Aside from the problems of using numerical size as a frame,  I think it’s dangerous to tie anything to a “city government’s ability to pay”.  This affords preferential treatment to the more successful (often larger) cities. Decentralisation of power has taken place alongside increased inter-urban competition. In this context, the demands for poorer, smaller cities to raise their own resources naturally leads to increased uneven development. I think the central state can play an important role in evening out the unevenness.

India’s smaller cities, as the authors argue, do not need to be over-burdened by planning requirements, but likewise they should not be left to fend for themselves.

Read their full article here

Podcast: Sacred Modernity by Tariq Jazeel

Here’s k the interview I made with Tariq Jazeel about his brilliant book Sacred Modernity: Nature, Environment, and the Postcolonial Geographies of Sri Lankan Nationhood  for a podcast over at New Books in South Asian Studies.

The podcast is available here!I’m posting it on this site as I think his discussion on the architectural style  ‘tropical modernism’ will be of a lot of interest to many who are interested on urban issues in the region.

Enjoy!

Podcast: Prostitution and the Ends of Empire by Stephen Legg

I interviewed Steven Legg about his awesome new book Prostitution and the Ends of Empire: Scale, Governmentalities, and Interwar India for a podcast over at New Books in South Asian Studies.

You can find the interview here!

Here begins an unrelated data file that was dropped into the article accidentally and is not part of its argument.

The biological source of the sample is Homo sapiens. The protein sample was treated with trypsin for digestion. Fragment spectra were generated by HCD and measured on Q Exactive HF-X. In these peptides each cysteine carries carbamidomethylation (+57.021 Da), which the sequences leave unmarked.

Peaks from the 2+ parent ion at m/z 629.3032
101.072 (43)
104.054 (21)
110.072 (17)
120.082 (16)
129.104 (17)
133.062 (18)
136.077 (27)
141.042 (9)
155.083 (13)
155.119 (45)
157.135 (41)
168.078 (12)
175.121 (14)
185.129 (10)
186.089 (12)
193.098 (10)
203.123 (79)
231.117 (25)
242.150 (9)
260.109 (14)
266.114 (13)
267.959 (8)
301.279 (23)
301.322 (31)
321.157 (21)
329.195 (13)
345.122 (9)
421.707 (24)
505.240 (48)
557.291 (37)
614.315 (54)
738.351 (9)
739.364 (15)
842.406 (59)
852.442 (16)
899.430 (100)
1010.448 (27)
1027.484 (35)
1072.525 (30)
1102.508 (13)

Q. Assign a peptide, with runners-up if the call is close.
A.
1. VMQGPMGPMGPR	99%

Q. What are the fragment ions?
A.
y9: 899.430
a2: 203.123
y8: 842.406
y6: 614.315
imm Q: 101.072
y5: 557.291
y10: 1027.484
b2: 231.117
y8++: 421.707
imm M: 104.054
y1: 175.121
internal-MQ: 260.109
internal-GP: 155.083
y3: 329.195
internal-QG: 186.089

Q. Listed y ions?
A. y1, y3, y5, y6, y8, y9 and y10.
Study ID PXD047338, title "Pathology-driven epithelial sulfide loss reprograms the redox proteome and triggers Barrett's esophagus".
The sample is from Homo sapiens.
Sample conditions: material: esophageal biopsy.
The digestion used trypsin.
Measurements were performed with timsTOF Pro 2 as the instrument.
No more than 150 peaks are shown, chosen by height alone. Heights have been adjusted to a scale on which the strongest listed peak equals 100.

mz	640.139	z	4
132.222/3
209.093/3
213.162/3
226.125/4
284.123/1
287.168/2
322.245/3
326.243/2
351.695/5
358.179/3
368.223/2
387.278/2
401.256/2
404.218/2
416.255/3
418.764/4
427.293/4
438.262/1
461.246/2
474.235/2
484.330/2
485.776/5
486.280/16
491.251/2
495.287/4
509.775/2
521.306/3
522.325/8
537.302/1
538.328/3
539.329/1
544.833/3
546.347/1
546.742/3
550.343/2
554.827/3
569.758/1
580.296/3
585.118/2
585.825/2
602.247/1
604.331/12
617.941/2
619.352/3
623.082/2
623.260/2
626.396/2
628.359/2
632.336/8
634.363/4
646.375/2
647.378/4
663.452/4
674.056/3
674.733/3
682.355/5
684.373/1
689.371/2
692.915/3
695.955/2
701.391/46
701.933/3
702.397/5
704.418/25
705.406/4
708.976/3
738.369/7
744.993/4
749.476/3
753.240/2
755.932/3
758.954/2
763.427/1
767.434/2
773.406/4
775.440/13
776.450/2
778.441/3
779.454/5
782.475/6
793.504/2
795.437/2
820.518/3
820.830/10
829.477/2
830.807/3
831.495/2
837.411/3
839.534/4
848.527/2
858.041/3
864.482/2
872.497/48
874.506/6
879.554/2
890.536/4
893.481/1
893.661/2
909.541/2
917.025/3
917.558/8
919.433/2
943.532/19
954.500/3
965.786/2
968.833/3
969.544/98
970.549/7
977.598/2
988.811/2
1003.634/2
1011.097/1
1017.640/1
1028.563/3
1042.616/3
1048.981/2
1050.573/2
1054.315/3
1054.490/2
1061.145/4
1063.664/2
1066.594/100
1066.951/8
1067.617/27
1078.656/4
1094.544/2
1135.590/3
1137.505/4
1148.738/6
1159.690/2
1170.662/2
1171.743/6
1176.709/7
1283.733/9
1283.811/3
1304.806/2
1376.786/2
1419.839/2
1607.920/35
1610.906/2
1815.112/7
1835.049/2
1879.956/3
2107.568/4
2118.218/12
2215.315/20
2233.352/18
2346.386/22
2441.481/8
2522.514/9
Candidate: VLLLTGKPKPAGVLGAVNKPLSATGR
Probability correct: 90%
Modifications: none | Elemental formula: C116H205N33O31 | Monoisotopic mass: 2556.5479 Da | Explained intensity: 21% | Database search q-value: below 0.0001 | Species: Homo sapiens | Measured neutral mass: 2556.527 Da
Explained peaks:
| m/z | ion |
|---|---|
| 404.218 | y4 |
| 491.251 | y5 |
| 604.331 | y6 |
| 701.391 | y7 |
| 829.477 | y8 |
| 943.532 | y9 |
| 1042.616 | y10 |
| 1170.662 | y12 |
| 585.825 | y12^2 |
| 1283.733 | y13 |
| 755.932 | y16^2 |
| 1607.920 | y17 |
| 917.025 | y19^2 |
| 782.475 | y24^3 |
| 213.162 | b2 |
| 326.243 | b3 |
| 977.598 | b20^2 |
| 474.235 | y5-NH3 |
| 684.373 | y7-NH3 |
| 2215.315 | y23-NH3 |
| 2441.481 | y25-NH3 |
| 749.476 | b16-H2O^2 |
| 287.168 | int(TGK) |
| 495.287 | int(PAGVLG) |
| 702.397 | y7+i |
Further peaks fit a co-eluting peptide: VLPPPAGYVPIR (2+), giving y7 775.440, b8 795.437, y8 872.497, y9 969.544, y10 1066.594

The book will be of a lot of interest to urbanists, especially those who work on the colonial period.

about

Hi there!

Thanks for arriving to this website. I set it up to bring together all the different strands of research, papers, podcasts, videos and photos I’ve done over the last decade or so and will do in the future.

I’m now a Postdoctoral Fellow at the Centre for Media Data and Society, located within the School of Public Policy at the Central European University (CEU). I’m very lucky to be working within the amazingly exciting project – Sound Relations: Transgressions, Disruptions, Transformations. The project will have teaching, researching and outputs all related to sound.

Before this I completed a doctorate in Sociology and Social Anthropology (CEU, 2016). You can read the dissertation here.

Broadly I have an interest in time and space, South Asian studies, visual anthropology and urban studies – the writing, videos, photos and podcasts found here all reflect this. Nearly always they deal with Mangaluru (India) and Budapest (Hungary), my two homes and/or research sites.

I’m fascinated by research questions relating to urbanisation, morality, rhythm, informal economies, modes of learning, housing, land use, development, migration, infrastructure and intercommunity relationships.

Before I became a father I looked like this:

Me!

Please feel to free to get in touch, comment or follow me via the various social links dotted around this site.